I am in the process of writing about feminism, cisgender and transgender identities, theories, politics and people. I have not decided on the title yet, but I am drawn to a quote by Bill Hicks, which sums up my reason for examining this difficult, emotive and conflict-ridden subject: Love All The People.
But first I thought I would offer some definitions and terminology. Please feel free to add to or change my entries in this glossary- I am far from an expert.
Cisgender or cissexual refers to people whose gender identity (‘man’ or ‘woman’) is in alignment with the sex identity they are ascribed at birth, the ‘male’ or ‘female’ that appears on their birth certificates.
Transgender or transsexual refers to people whose gender identity ‘man’ or ‘woman’, is not in alignment with the sex identity they were ascribed at birth. So the ‘male’ or ‘female’ that appears on their birth certificates does not correspond with the gender identity they feel reflects their true self.
Intersex people are people whose sex identity cannot be categorised. Technically these people should not have ‘male’ or ‘female’ on their birth certificate. But most intersex people are not identified as such at birth, and are ascribed a sex identity and are expected to grow up to adopt the gender identity that goes with it.
The fact that intersex people exist, shows as that the gender binaries of ‘male’ and ‘female’, ‘man’ and ‘woman’, are not adequate in defining who we are. Some people choose to eschew fixed binary gender identity, regardless of the sex they were ascribed at birth and their feelings about how it corresponds with their gender identity.
Non-binary people identify themselves using a variety of terms, including non-binary, genderqueer, androgynous, and gender non-conforming. Some of them may have been through some of the same experiences as trans people, but they do not adopt a new gender binary identity as a result of these experiences.
5. Gender re-alignment
Gender re-alignment refers to the process a person goes through in order to match up his or her body with the gender identity he or she feels reflects his or her true self. This ‘re-alignment’ could include a number of surgical procedures which change the physical body of the person (eg genitals, breasts) as well as hormone treatment and counselling. The process can take many years. The term ‘sex change ‘ is rejected by most transgender people because it suggests an ‘overnight transformation’ which could not be further from reality.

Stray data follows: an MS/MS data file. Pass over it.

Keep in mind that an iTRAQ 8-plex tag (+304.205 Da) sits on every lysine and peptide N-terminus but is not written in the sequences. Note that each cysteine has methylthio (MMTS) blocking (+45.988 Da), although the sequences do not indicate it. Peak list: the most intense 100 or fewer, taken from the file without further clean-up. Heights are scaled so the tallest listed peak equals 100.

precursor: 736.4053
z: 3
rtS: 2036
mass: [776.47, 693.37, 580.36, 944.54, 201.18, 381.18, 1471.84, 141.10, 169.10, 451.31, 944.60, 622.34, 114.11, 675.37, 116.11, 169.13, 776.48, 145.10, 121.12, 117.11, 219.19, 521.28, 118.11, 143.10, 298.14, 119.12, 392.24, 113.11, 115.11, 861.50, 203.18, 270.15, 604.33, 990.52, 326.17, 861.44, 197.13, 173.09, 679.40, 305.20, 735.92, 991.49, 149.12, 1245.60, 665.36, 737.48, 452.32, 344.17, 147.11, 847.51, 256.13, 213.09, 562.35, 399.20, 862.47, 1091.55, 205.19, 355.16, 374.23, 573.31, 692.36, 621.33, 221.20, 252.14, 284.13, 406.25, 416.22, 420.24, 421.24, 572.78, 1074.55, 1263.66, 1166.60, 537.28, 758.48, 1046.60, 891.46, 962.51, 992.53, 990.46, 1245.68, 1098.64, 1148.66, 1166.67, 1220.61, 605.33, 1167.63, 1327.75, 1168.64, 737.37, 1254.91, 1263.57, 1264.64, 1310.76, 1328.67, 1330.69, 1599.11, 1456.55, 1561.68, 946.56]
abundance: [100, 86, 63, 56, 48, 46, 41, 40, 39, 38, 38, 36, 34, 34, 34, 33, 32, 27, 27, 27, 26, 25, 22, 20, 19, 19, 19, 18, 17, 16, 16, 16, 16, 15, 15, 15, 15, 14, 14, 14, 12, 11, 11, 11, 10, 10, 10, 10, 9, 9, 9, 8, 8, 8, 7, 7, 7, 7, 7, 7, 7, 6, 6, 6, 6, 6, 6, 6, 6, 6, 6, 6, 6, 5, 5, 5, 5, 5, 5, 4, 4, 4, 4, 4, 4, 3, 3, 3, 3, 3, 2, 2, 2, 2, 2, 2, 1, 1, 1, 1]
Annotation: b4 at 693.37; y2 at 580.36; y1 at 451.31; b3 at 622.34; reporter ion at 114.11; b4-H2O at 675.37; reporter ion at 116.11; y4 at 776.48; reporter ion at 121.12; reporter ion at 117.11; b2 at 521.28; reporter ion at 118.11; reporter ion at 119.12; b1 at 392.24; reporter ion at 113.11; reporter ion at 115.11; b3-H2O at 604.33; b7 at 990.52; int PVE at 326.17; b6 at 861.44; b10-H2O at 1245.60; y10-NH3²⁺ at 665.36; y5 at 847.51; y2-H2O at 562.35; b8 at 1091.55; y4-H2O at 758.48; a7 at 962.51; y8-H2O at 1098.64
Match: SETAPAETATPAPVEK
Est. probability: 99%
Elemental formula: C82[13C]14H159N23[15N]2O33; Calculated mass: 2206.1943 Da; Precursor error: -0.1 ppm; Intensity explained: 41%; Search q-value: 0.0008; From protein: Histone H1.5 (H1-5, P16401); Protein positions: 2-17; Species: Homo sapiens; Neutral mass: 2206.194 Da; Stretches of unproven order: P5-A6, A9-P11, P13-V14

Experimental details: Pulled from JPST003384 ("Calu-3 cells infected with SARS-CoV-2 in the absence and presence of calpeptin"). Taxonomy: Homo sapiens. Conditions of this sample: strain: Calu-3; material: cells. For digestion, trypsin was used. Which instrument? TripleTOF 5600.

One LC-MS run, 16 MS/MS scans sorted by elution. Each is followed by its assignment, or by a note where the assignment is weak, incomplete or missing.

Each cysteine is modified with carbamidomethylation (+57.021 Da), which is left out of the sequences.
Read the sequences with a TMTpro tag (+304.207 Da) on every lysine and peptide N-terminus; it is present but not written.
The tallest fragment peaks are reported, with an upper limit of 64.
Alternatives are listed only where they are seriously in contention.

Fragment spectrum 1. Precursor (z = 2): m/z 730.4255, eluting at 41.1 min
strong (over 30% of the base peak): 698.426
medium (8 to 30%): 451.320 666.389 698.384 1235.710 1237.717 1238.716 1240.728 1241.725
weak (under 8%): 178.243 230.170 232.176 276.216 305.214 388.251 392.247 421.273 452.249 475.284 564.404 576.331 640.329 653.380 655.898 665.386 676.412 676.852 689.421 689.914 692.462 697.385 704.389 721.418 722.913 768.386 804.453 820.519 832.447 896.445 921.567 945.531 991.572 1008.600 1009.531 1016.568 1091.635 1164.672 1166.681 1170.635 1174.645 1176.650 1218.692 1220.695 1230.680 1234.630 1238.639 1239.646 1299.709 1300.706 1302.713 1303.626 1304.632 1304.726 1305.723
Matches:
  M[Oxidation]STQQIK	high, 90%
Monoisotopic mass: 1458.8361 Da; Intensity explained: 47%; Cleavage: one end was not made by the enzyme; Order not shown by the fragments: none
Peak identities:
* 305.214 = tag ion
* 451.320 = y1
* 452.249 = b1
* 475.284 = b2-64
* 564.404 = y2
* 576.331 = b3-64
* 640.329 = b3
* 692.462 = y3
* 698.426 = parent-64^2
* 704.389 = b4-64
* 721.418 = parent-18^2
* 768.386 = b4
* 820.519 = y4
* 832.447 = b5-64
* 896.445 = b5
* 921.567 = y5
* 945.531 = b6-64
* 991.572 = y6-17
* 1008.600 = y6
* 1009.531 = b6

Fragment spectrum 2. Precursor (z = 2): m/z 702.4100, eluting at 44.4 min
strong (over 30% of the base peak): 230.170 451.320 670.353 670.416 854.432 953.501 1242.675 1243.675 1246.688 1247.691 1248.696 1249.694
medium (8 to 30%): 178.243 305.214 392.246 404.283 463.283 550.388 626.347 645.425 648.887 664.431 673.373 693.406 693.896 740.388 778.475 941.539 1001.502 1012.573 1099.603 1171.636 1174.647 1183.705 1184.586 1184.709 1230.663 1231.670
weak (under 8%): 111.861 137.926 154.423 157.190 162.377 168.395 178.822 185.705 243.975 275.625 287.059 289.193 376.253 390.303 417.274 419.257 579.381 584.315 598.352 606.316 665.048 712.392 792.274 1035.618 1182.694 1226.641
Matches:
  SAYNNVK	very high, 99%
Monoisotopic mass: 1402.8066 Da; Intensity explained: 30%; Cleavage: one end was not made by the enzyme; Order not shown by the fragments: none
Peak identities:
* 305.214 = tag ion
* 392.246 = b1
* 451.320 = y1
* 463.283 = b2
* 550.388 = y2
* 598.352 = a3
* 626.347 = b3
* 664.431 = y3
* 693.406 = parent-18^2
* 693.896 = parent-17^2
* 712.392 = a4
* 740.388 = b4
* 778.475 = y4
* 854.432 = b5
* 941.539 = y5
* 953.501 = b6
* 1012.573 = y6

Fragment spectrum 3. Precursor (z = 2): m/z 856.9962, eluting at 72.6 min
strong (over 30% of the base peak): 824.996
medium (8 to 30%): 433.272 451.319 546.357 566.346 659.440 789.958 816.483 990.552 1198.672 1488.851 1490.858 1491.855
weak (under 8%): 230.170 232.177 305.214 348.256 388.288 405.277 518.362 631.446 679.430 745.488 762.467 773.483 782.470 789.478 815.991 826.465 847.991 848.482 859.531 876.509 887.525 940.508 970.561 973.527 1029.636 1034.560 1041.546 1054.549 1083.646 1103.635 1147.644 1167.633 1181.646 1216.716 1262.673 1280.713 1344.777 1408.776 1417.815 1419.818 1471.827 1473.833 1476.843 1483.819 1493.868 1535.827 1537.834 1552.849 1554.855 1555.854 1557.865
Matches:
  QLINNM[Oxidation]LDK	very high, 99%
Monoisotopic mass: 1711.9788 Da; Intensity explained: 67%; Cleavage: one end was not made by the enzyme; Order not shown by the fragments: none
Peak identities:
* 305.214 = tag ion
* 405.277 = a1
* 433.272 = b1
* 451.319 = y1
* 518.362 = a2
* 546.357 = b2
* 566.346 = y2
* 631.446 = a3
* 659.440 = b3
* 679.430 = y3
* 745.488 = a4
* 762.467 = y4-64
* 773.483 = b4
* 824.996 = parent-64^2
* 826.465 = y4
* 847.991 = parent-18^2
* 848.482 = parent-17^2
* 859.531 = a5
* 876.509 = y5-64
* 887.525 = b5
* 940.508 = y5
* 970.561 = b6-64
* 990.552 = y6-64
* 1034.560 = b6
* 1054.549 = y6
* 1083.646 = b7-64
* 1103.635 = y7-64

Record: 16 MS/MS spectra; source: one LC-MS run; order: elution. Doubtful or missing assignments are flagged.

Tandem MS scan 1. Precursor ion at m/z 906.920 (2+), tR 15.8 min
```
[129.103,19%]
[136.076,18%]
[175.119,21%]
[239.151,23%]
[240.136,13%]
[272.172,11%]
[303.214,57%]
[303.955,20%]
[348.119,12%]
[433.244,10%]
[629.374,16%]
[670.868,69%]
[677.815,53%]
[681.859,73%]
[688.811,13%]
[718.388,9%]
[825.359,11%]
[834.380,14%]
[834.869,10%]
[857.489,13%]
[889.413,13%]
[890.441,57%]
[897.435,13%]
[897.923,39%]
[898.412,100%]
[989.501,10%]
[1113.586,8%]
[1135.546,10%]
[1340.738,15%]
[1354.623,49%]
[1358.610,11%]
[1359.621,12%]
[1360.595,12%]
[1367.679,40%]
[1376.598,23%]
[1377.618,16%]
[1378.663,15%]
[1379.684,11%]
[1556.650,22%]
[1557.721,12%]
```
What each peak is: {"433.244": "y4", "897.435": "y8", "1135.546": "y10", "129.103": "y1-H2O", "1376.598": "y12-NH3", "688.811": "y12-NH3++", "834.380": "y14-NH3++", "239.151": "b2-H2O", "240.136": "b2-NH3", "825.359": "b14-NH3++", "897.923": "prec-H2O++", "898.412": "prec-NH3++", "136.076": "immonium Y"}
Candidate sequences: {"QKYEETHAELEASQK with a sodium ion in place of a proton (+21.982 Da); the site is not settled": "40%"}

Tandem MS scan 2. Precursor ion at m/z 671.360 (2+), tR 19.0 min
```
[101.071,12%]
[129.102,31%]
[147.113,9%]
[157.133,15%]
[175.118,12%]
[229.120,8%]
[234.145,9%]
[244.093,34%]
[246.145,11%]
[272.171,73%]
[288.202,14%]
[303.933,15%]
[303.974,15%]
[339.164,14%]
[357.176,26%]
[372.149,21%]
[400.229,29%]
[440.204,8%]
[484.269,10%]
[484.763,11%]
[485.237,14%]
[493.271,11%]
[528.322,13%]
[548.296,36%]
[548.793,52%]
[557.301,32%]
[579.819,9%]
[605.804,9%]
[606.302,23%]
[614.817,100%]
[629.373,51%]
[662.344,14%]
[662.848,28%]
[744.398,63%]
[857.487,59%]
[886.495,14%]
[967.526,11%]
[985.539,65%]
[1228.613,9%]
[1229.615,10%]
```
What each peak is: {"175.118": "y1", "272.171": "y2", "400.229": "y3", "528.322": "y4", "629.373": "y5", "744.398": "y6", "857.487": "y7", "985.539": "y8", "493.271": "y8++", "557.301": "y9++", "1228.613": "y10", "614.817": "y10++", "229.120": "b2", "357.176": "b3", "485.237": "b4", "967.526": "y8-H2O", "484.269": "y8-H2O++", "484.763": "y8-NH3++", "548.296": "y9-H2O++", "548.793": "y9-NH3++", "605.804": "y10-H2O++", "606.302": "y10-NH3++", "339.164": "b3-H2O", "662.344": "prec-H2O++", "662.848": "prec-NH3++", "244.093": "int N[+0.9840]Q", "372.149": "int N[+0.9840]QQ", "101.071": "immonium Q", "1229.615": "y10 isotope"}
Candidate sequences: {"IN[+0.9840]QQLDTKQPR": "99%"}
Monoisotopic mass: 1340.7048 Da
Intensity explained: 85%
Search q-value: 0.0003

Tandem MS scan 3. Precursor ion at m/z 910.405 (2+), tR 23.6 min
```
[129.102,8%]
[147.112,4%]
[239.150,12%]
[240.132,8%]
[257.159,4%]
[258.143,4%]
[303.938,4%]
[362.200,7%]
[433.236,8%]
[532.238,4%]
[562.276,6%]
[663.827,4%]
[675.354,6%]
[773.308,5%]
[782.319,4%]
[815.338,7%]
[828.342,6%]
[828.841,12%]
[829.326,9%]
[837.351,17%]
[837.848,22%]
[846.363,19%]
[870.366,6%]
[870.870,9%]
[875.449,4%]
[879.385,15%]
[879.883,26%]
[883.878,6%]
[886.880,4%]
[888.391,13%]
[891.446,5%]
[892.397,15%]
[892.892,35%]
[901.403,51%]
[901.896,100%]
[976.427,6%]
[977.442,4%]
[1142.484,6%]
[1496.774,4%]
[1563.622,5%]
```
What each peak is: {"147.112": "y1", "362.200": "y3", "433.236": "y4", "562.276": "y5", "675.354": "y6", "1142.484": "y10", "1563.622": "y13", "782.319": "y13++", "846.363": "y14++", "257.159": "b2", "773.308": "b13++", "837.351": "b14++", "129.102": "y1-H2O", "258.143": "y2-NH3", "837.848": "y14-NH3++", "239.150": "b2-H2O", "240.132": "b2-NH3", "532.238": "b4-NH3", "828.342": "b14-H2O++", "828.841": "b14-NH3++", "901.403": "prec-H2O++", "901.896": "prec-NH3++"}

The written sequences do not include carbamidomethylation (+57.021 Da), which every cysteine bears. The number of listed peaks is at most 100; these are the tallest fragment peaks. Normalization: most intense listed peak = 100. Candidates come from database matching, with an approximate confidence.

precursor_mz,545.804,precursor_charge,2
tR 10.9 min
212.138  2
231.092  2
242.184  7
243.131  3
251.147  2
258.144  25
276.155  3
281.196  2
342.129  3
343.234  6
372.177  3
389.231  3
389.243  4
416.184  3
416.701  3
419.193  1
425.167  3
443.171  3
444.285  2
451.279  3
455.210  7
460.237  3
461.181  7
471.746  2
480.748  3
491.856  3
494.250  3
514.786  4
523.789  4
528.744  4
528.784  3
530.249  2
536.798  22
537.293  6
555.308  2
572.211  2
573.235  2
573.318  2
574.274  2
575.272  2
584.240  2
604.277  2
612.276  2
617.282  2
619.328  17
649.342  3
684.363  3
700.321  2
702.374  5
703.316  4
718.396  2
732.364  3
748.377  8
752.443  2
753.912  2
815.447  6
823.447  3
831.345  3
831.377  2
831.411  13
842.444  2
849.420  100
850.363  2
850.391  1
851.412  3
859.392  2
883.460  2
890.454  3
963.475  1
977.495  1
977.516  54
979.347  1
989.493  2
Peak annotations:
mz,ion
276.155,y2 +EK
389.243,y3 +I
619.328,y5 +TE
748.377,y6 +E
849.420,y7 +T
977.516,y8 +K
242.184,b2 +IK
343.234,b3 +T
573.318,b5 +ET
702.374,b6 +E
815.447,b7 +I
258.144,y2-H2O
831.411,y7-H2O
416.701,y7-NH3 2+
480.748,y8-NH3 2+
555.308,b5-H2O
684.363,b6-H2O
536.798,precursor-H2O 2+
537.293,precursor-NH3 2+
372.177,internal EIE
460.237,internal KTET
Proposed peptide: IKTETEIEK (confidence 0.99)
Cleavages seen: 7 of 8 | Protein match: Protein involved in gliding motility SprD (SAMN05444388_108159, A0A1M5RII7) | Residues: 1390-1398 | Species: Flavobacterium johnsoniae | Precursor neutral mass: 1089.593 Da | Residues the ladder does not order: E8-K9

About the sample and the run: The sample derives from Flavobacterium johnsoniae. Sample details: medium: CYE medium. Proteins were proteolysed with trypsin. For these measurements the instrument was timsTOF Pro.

In the context of cis/transgender, privilege refers to the privilege that cisgender people enjoy, of being able to ‘take for granted their gender identity, as it fits with their ascribed at birth sex identity. Cisgender people are privileged in our society as being treated as ‘normal’. The flip-side of cisgender privilege is it leads to the ‘othering’ of transgender people, of treating them as ‘different’.
Cissexism stems from cis people’s privilege. Being the norm in society can lead to treating transgender people as other, and as lesser human beings. Cissexism, as with regular sexism, occurs through culture, language, imagery, institutional practices and organisation of spaces/communities. As with sexism, cissexism involves an intersection with gender, class, ethnicity and sexuality.
Transphobia is the fear of transgender people. It works in a similar way to homophobia in that it relates to a sense that transgender people are a threat to the stability of cisgender society. Transphobia can lead to verbal abuse, exclusion and discrimination, and violence, including the murder of transgender people. It can also apply to non-binary people.
If people are being murdered, simply for who they are, we as humans are failing in our duty to love all the people. This is why I want to try and understand the issues that relate to the terms above, and to try and find a way for us to stop the hatred and violence that is directed at transgender people.